Although cerebral hemorrhage is a widely occurring neurologic disorder thought to be caused by fluctuating blood flow, the response to flow in the neonatal cerebrovasculature has not been characterized. In the present study, we examined the effect of changing flow on middle cerebral artery diameter and pathways by which flow modulates cerebrovascular tone. Arteries from 2-14-d-old piglets were mounted on cannulas and bathed in and perfused with physiologic saline solution. An electronic system controlled pressure and a syringe pump provided constant flow. The transmural pressure was held constant at 20 mm Hg, and changes in vessel diameter were measured as flow was increased in steps from 0 to 1.60 mL/min (flow/diameter curves). Increasing flow at constant pressure resulted in constriction at flows from 0.077 to 0.152 mL/min and dilation at flows from 0.212 to 1.60 mL/min. The flow/diameter curves were repeated in arteries bathed in Na+-reduced or Ca2+-free physiologic saline solution; denervated with 6-hydroxydopamine; or treated with indomethacin, N-nitro-L-arginine methyl ester, N(ω)-nitro-L-arginine (NLA), and L-arginine), ryanodine, or glutaraldehyde. In Na+-reduced and in Ca2+-free physiologic saline solution, flow constriction was eliminated. Neither indomethacin nor 6-hydroxydopamine affected the biphasic response. N-Nitro-L-arginineL, NLA, and ryanodine blocked dilation, whereas L-arginine restored dilation in NLA-treated arteries. These data suggest that neither prostaglandins nor adrenergic nerve endings participate in flow-induced responses in piglet cerebral arteries. Elimination of flow-constriction by Na+ reduction or Ca2+ removal is consistent with findings in other artery types. The elimination of dilation by N-nitro-L-arginine methyl ester, NLA, and ryanodine suggests that dilation is mediated by nitric oxide and intracellular Ca2+. Whereas the contractile and dilatory responses to agonists remained intact after glutaraldehyde perfusion, both flow-induced constriction and dilation were eliminated, indicating that both types of flow responses result from endothelial cell deformation.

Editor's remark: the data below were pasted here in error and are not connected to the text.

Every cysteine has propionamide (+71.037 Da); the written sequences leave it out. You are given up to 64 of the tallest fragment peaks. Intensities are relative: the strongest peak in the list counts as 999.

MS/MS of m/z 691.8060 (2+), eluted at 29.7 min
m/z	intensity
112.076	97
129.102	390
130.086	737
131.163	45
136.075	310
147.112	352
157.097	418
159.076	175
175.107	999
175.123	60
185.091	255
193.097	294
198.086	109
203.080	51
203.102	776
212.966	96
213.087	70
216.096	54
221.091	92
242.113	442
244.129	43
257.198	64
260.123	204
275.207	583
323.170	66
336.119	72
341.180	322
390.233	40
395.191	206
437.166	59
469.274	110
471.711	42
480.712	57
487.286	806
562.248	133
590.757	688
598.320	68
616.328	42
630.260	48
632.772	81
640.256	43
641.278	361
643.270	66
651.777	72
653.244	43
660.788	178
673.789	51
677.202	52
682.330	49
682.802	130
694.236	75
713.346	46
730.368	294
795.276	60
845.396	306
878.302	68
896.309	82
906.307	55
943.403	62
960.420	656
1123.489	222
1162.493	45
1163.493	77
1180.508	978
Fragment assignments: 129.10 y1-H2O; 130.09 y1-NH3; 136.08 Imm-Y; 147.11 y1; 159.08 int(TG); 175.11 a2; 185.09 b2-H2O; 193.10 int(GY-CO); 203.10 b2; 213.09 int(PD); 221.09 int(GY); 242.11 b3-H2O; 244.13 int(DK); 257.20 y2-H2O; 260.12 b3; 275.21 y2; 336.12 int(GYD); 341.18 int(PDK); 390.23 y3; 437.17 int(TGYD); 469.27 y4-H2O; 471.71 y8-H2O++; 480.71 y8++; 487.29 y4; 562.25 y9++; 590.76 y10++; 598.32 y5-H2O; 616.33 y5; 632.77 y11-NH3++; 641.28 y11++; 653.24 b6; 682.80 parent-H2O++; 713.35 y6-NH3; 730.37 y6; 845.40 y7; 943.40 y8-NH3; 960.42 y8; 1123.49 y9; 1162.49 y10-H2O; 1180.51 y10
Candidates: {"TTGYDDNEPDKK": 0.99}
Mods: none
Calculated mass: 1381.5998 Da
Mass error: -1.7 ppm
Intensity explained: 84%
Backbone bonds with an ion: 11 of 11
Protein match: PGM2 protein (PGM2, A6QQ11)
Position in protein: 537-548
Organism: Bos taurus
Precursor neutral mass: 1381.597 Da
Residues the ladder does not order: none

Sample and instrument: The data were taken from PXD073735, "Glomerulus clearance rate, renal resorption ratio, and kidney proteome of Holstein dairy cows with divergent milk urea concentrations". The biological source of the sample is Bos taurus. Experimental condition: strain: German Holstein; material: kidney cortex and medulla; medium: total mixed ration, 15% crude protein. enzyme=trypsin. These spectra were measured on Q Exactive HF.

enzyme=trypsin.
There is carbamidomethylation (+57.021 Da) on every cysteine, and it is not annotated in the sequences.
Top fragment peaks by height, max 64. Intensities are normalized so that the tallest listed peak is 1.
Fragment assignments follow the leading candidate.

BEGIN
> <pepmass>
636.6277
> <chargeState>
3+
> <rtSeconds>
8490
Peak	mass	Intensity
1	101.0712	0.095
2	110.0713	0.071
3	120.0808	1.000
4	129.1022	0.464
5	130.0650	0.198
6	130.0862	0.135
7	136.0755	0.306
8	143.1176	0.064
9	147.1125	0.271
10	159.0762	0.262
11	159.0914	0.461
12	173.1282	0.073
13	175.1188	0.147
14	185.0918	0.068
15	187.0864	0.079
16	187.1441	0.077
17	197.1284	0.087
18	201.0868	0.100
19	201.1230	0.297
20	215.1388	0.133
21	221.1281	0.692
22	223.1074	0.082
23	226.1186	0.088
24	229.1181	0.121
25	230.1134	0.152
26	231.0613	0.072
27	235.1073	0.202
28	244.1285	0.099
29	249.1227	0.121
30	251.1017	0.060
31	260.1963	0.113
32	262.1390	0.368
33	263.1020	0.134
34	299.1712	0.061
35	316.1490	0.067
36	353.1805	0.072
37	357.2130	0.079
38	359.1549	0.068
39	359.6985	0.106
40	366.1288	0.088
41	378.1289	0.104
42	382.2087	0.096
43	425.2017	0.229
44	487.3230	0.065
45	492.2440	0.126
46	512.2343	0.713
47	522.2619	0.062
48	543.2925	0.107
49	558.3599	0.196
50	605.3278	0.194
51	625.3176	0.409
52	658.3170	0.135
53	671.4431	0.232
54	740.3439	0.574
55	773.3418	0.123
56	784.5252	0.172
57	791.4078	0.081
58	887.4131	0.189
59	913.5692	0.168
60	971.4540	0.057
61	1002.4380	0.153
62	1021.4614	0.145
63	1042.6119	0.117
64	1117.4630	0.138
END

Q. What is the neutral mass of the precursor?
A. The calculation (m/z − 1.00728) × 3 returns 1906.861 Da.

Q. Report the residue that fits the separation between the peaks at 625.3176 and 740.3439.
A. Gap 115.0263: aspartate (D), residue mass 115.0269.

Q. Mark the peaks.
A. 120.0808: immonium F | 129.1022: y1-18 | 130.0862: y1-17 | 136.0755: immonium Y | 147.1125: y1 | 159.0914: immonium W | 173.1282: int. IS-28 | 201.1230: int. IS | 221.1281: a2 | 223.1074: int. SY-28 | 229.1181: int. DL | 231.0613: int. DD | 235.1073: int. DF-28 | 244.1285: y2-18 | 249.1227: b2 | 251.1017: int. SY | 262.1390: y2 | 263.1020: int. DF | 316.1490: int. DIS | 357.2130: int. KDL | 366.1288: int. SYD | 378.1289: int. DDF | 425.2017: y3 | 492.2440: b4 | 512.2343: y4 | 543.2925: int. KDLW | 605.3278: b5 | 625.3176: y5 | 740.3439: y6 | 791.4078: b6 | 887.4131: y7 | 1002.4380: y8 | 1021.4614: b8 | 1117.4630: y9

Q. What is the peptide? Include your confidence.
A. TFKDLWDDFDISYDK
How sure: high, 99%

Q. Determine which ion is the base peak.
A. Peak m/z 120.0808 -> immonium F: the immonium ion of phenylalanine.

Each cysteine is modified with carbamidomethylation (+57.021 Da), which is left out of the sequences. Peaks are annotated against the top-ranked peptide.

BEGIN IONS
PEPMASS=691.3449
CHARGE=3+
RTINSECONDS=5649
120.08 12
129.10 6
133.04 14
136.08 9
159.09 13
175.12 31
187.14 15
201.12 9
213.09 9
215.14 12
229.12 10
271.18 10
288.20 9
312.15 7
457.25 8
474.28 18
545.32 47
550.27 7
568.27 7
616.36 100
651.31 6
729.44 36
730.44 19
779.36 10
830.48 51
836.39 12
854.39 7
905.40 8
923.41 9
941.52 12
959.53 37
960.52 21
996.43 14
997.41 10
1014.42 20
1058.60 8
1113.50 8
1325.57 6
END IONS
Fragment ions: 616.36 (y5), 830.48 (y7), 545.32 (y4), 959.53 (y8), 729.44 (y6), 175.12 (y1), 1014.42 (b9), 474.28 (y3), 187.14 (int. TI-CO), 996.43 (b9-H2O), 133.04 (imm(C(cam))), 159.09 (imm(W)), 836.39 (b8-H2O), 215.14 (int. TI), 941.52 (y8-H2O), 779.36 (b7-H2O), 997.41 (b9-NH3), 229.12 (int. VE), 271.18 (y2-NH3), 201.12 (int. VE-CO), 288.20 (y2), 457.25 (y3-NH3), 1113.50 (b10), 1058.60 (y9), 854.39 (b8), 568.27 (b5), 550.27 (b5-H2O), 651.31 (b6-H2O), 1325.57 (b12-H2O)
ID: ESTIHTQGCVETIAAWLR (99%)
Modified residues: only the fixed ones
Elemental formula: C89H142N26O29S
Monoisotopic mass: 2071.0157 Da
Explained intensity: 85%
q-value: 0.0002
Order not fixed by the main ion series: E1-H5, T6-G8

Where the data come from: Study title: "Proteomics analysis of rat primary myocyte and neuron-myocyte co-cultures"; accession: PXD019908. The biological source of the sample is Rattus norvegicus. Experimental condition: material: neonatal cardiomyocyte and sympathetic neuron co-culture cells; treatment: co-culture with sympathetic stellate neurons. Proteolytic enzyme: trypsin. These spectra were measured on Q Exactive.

ASJC Scopus subject areas
- Pediatrics, Perinatology, and Child Health